Earlier this year I set out on a journey to connect with random people and share their story. I didn't really have a plan. I still don't really have a plan. What I do have is a vision and some pretty cool audio and video equipment. While it's great to have vision and equipment, without people who are willing to put themselves out there, the project is a bust. I anticipated some challenges with getting folks to open up to me and the recorder. I mean think about it, they don't know me. I'm a complete stranger talking to them about this project..blah blah blah. What I'm most surprised about is exactly HOW WILLING people are to open up to a stranger, and the recorder. With little prompting or structure, I've just asked for them to tell me what they do, and asked them to talk about some of the challenges they face and how they deal with those challenges. That's it. I let them go.
I'm guessing that folks want to be heard. They care about being heard. There is a need to be heard.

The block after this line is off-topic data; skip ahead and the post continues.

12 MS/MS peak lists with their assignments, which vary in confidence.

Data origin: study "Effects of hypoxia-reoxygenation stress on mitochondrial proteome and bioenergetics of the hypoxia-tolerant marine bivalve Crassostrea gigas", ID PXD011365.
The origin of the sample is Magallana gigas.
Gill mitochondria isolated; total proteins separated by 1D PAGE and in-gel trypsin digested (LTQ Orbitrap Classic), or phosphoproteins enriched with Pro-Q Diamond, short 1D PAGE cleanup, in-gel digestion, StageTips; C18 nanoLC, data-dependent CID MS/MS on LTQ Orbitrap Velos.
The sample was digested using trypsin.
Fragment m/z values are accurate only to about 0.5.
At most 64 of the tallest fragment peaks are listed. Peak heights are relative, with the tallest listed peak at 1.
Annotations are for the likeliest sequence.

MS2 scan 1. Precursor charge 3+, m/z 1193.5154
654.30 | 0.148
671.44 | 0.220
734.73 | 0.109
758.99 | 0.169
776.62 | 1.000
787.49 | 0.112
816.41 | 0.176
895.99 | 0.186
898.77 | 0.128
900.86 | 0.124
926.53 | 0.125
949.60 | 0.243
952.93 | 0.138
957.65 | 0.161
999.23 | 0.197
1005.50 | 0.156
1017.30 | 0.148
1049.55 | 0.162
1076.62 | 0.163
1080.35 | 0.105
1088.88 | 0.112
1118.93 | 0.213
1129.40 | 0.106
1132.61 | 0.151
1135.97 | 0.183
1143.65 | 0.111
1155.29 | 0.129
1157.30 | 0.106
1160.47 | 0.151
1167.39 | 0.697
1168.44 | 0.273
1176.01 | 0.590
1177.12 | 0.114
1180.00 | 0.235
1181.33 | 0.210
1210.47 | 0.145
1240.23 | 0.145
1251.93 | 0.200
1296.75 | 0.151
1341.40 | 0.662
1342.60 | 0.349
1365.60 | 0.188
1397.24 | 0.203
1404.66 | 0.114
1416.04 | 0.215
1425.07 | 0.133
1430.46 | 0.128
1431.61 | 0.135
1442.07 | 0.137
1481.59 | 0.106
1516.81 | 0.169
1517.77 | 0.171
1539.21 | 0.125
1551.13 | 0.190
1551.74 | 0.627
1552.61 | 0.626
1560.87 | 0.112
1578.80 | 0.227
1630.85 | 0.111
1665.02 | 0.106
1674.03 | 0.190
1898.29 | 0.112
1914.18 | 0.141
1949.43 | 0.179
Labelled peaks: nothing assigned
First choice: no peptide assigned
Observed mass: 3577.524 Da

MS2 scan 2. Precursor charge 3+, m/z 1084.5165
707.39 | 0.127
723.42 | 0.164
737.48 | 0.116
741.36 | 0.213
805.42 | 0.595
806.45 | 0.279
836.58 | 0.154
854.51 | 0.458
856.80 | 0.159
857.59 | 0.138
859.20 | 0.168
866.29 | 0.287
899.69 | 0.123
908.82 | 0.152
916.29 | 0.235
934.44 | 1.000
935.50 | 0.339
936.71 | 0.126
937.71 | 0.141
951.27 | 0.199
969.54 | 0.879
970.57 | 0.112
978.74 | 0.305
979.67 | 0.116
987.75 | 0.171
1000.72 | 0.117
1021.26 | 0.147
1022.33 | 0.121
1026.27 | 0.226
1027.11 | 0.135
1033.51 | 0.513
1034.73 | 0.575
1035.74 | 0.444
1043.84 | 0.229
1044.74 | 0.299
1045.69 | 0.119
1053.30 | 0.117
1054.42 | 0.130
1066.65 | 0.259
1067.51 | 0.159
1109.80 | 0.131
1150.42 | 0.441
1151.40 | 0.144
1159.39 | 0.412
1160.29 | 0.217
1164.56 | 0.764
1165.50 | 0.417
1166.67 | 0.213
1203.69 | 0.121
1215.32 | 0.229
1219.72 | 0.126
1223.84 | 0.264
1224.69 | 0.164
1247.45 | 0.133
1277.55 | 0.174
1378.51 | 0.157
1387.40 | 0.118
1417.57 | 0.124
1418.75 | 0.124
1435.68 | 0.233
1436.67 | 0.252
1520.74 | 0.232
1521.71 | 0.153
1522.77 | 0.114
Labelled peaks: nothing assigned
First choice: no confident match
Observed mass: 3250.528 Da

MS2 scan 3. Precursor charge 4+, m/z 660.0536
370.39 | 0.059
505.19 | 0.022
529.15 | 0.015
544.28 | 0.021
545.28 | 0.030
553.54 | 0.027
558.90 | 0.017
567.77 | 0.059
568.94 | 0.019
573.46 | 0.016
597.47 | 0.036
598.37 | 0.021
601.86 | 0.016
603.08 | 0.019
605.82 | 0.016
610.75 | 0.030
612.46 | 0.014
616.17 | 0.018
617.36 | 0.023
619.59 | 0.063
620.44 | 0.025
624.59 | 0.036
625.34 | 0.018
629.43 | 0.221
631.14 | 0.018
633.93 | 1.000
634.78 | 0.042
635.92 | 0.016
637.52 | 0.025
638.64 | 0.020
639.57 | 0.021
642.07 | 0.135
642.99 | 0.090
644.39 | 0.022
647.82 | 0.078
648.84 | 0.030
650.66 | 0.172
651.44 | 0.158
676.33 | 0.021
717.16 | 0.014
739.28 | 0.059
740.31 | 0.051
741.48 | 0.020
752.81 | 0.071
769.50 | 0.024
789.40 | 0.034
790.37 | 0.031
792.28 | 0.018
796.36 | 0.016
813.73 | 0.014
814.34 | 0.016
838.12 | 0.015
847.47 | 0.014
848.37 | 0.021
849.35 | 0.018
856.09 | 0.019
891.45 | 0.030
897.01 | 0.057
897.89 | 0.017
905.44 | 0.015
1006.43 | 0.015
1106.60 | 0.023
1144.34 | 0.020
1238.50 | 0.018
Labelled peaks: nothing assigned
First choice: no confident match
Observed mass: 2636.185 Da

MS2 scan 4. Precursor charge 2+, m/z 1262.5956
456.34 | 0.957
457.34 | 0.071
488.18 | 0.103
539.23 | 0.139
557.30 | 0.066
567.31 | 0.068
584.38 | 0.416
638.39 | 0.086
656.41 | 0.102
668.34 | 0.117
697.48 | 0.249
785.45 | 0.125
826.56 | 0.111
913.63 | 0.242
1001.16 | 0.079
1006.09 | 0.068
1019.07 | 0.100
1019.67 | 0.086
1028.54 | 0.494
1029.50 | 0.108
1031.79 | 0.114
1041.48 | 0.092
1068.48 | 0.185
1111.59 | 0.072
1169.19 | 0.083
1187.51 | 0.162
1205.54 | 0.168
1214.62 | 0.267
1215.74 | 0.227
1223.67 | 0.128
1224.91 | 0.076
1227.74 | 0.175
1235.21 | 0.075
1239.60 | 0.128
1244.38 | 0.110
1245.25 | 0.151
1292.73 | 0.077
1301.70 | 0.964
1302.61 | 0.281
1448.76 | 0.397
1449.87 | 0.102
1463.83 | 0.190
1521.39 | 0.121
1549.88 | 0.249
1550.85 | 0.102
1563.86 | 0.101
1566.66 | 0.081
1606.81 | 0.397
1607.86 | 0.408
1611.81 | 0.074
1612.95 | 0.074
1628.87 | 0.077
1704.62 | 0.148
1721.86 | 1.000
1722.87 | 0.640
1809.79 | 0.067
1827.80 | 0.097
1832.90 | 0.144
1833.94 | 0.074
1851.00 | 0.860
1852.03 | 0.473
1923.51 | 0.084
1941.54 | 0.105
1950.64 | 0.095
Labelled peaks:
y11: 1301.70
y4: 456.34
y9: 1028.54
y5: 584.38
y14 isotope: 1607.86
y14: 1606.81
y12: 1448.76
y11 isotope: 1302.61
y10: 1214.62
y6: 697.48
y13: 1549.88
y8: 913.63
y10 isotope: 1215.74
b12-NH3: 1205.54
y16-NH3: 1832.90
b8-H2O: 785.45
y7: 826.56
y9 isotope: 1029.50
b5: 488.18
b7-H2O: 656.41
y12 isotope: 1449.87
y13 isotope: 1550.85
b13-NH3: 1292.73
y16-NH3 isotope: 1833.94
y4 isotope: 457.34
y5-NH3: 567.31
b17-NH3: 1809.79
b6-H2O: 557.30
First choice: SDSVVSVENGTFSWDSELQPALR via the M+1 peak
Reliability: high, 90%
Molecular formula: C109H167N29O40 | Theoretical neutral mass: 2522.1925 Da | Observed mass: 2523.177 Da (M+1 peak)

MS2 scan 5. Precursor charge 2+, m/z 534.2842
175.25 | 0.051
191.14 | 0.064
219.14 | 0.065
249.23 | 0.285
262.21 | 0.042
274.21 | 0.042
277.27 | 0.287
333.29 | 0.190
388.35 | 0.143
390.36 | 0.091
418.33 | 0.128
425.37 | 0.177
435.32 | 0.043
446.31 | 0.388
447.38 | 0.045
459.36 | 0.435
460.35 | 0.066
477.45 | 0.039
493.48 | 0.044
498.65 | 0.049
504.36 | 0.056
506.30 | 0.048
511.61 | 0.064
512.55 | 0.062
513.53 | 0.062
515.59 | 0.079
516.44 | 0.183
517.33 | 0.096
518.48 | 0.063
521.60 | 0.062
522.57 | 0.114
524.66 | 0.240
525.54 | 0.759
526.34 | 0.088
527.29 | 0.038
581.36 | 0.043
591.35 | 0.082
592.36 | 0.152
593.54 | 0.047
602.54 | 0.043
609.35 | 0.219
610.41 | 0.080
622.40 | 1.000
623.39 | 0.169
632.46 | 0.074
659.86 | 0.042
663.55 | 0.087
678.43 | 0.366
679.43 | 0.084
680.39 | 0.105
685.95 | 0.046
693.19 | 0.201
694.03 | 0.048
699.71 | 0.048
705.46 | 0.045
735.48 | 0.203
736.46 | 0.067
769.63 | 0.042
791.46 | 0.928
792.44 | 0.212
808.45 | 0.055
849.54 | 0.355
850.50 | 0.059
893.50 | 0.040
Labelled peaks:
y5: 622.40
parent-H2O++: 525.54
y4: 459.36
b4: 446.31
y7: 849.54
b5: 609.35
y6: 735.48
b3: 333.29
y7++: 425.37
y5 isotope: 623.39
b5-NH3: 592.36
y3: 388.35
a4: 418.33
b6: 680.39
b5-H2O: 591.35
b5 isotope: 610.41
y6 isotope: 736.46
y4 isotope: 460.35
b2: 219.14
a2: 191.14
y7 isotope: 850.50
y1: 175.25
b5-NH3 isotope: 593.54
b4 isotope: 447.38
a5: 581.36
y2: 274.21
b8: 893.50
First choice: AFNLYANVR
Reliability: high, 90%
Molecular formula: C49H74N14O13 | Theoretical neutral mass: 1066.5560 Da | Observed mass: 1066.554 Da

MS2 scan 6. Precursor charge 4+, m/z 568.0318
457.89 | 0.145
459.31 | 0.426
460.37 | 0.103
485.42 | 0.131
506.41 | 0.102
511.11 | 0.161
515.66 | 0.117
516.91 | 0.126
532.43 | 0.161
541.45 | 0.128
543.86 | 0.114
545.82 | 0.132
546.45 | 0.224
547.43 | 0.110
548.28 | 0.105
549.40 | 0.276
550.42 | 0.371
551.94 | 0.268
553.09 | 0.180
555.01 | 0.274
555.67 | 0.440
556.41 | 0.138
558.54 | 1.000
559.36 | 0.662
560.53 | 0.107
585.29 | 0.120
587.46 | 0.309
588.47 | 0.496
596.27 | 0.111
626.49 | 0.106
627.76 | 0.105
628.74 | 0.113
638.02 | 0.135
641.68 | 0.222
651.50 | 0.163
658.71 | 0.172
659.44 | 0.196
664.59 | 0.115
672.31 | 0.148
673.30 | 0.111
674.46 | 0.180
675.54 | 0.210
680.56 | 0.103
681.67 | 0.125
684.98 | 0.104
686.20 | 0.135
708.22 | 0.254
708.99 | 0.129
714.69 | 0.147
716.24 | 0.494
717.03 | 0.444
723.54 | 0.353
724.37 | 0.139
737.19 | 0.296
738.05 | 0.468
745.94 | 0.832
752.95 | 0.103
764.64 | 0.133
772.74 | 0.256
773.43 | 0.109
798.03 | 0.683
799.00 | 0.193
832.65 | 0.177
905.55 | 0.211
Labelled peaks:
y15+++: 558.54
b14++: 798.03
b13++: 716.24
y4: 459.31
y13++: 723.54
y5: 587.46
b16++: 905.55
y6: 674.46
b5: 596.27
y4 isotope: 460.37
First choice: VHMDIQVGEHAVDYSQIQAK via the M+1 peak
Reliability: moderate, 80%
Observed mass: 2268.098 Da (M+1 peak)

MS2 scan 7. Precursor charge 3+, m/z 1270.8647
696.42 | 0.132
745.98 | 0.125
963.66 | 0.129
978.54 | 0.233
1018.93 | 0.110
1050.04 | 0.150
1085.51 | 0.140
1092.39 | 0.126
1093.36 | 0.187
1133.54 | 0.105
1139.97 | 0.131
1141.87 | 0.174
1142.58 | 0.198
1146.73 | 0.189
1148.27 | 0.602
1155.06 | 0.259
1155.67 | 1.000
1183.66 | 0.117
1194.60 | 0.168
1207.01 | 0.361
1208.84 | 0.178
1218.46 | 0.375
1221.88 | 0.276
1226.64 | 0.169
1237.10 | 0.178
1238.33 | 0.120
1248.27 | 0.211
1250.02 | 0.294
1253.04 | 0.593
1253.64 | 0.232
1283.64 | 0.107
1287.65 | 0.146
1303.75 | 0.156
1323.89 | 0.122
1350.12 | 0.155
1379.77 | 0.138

More than all of that, though, is that in the short month of working on this project, I have already learned so much. First, you can't keep using cocktail napkins as business cards. Second, sometimes the story you go after isn't the best story in the room. Patience and open-mindedness are paramount. Finally, resiliency and determination are everywhere, you just have to see them.
I don't know if it's because I am working on my own project, but when I hear, "You can't fail at something you love," it makes me want to just keep going. I love that quote, and I give credit to Eric Lough for that. It could become my new mantra because it just doesn't matter if the project takes off or not- there is no success or failure in it- because you are doing it- you know, the thing you are most passionate about. So at the end of the day it's a win-win.